John E. Sokolowski-US PRESSWIRE
Bob Elliot tells us about a couple of moments of disagreement between John Farrell and Alex Anthopoulos.
Good Morning, though it might be afternoon where you are, it is morning here and I slept in nicely this morning. Thought I'd point out a couple of Blue Jay stories.
Bob Elliot gives us a couple of examples of where John Farrell and Alex Anthopoulos didn't always see eye to eye:
Farrell wanted to release backup infielder Omar Vizquel in July, but the GM did not want to cut loose a future Hall of Famer, according to someone familiar with Jays management.
I'm on Farrell's side here, I don't understand the point of Vizquel, he couldn't hit at all and his defense wasn't what it had bit in the past. Having him on a 4 man bench really wasn't that useful, he couldn't pinch-hit, he shouldn't pinch-run. And, it seems, his veteran presence didn't really help us out much, at least as far as I can tell.
But then once he was on the roster, it wouldn't be that easy just to release him, or at least I'm sure that is what Alex would have been thinking.
And the manager was not pleased at the July 31 trade deadline that the Jays added relief help rather than dealing prospects for starting pitching.
I understand Farrell's point here too, but then it is a lot easier to say 'we want a starting pitcher' than it is to actually make a trade for one. A starting pitcher (or two), at the trade deadline, wouldn't have been enough to push the Jays into the playoff, so Alex would have to decide how much he would be willing to give up for one. It wouldn't be worth emptying the minor league system to get someone. He did pick up J.A. Happ.
I don't think a couple of disagreements between a manager and a GM is all that surprising, especially with the season we had and I'm sure it doesn't mean Alex and John couldn't work together. I'd be more worried if they never disagreed. Both of them are smart, they both have opinion, the are going to disagree.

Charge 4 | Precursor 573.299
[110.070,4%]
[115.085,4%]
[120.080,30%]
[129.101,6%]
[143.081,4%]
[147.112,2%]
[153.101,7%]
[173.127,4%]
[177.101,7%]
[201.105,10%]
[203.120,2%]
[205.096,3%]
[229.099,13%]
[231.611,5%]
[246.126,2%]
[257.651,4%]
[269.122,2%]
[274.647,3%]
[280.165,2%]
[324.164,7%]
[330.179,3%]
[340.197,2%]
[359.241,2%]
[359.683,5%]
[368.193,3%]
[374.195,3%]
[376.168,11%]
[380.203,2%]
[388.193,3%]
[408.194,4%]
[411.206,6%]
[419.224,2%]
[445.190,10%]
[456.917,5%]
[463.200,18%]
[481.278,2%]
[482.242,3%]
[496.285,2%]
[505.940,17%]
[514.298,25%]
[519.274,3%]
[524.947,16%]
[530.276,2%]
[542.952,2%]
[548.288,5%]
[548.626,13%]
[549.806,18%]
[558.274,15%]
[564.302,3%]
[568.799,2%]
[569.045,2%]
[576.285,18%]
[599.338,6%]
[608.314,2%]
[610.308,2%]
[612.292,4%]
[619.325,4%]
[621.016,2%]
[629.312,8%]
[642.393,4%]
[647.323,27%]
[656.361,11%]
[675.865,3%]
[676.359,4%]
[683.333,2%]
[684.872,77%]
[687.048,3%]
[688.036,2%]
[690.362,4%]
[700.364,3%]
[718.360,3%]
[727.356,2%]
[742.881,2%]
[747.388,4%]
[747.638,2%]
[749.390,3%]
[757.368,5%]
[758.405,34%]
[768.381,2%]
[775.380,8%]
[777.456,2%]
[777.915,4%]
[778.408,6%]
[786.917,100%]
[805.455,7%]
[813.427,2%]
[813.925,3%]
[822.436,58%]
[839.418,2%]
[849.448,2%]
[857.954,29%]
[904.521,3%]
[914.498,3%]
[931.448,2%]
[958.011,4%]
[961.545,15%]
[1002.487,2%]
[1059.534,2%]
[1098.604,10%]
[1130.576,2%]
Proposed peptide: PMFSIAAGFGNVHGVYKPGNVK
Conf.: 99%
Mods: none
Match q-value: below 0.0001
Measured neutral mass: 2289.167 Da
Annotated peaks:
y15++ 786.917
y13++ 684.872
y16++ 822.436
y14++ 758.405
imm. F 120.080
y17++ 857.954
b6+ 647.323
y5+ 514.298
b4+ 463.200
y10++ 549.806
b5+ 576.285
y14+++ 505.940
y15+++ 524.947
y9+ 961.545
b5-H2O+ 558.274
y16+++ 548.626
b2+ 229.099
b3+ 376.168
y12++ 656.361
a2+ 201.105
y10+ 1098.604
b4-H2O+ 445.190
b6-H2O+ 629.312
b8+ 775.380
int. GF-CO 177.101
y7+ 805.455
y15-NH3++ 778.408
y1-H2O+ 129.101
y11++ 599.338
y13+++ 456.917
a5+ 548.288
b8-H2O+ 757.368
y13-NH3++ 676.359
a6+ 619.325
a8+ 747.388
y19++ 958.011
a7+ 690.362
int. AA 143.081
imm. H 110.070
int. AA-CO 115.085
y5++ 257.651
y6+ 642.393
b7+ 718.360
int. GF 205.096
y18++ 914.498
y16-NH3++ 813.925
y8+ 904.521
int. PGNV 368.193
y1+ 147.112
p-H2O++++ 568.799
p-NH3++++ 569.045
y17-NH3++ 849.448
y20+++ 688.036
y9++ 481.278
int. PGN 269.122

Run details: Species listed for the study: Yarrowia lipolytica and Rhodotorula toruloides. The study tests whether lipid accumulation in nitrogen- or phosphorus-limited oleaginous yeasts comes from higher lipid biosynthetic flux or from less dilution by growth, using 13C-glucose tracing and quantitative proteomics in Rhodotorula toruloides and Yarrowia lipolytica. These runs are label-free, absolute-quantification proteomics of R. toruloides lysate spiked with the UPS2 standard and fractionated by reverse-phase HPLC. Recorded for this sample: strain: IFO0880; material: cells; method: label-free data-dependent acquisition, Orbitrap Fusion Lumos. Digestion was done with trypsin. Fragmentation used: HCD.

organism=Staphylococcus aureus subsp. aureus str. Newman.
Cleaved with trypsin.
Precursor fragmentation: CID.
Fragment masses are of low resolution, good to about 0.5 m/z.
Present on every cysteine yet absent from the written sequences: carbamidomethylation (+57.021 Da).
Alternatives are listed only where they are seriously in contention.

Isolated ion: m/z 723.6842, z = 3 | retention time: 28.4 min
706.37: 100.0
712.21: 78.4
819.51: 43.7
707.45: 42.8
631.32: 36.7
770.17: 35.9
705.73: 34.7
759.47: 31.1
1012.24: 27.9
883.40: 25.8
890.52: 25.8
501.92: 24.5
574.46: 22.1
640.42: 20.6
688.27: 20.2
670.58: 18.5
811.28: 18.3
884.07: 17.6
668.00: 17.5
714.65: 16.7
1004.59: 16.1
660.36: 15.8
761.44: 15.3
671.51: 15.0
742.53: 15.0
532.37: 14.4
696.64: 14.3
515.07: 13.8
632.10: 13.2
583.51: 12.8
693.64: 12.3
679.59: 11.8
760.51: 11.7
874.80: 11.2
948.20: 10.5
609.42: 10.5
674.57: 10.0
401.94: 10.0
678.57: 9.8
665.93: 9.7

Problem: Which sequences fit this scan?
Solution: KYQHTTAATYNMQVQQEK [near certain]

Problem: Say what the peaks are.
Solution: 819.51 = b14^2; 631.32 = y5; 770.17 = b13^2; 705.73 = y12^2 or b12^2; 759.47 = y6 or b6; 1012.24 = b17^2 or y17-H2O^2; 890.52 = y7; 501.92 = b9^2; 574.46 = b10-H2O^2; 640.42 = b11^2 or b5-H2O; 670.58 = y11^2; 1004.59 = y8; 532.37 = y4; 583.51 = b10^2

"I don't think it is a damaged relationship, it's not anything ruined beyond repair," said the insider. "Pat Gillick and Cito Gaston didn't see eye-to-eye on every decision. That worked out well."
Find a manager and GM that never disagree and I'll show you someone that is doing both jobs.
Bob goes on to mention that the uncertainty that all this is causing the coaches on the team. Will they have a job next year? Should they be looking elsewhere.
WEEI.com tells us that the Red Sox have asked permission to talk to Farrell. This could mean the Jays and Sox have agreed to what the compensation would be, or maybe it means that the Red Sox would like to do an interview before making a final decision on compensation. Either way, it look like a resolution is getting closer.
Gregor Chisholm talked to Carlos Villanueva. Carlos is going to be a free agent in a few days.
Villanueva didn't take kindly to the apparent skepticism being raised publicly and contract talks never appeared to get off the ground. Not long after, Villanueva went into a tailspin and posted an 8.10 ERA over his final five starts while surrendering 10 home runs in the process.
I can imagine he wouldn't have been happy about Alex coming out publicly with that, but it can't have been a surprise to him. I mean, you, me and everyone else watching the team had the same concerns. And his play after those comments kind of underline Alex's point. I wish him luck in getting the contract that he would like, but I'm not sure I'd want to be writing his name into a starting rotation.
Shi Davidi has a post on Jesse Litsch.
The cold truth for the 27-year-old right-hander is that his arm's calamitous decline since a platelet-rich plasma (PRP) injection in his shoulder went terribly wrong back in February may prevent him from ever getting healthy enough to pitch again.
I really feel bad for the guy, who would expect such troubles from a simple injection. I do sort of wonder if he has thought about legal action. That injection may have cost him a fair bit of money. I guess it would be tough to prove that all his problems have been a result of that one moment.
First things first, though, is a crucial appointment in roughly two weeks with Dr. Brian Cole, a cartilage restoration orthopaedic surgeon at Chicago's Rush Hospital. Litsch says the cartilage on the back of his right arm is essentially gone, meaning that every time he throws the ball he feels bone rubbing on bone in his shoulder area above the triceps.
That doesn't sound pleasant. I hope he can get to the point where he can throw again.
I gotta run off to a boy's hockey game, have a good day. Add any good links you see to the thread.